Trachoma is an infectious eye disease caused by the bacterium Chlamydia trachomatis, which spreads by contact with an infected person’s hands or clothing. It is the world's leading cause of preventable blindness, and is one of the oldest diseases known to man.Transmission is mostly between children and the women who care for them this accounts for the higher prevalence in women. Blindness does not ensue until middle age: repeated episodes of infection cause chronic follicular conjunctival inflammation leading on to the cicatricial stage of tarsal conjunctival scarring, entropion, trichiasis.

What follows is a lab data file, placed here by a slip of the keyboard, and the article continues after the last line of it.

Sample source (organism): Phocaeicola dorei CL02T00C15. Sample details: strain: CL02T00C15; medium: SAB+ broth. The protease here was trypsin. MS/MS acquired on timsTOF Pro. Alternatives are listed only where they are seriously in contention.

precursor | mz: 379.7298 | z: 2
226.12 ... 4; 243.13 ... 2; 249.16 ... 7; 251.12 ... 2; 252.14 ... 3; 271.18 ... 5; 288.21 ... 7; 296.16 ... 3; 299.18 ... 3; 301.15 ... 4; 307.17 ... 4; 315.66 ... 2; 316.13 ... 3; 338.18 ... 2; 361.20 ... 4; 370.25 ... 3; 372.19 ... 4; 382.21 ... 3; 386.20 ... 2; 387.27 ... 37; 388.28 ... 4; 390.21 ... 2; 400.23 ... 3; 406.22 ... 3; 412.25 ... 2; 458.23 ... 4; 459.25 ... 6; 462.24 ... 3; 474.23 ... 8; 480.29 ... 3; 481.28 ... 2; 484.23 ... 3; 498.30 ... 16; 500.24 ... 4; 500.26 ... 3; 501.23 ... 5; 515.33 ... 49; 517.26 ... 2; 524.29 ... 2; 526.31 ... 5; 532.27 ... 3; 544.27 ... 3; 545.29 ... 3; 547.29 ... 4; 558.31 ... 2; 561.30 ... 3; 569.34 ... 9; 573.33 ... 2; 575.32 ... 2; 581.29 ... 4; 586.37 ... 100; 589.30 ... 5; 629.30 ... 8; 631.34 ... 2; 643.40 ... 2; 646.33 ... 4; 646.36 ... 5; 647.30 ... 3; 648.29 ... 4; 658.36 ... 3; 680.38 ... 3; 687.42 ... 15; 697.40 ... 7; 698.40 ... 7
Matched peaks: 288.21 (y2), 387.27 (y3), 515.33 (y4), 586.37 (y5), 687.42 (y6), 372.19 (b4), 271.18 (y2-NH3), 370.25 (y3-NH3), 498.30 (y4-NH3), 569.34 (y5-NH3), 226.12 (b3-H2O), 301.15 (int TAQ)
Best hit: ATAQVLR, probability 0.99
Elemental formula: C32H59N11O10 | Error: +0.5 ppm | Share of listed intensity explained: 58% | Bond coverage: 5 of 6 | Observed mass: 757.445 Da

The main treatment for active trachoma, caused by the Chlamydia trachomatis bacterium, is the antibiotic azithromycin. Mass treatment became economically feasible only in 1998 when the International Trachoma Initiative began making substantial quantities of azithromycin available at no cost. "We now had a single-dose antibiotic, which provided the impetus to fight this disease," recalls Dr. Sheila K. West, NEI grantee and professor at Johns Hopkins University.A number of different antibiotics have anti-chlamydial activity and have been used for treatment of trachoma. Currently, the most commonly used options are tetracycline eye ointment applied twice a day for 6 weeks or a single oral dose of azithromycin.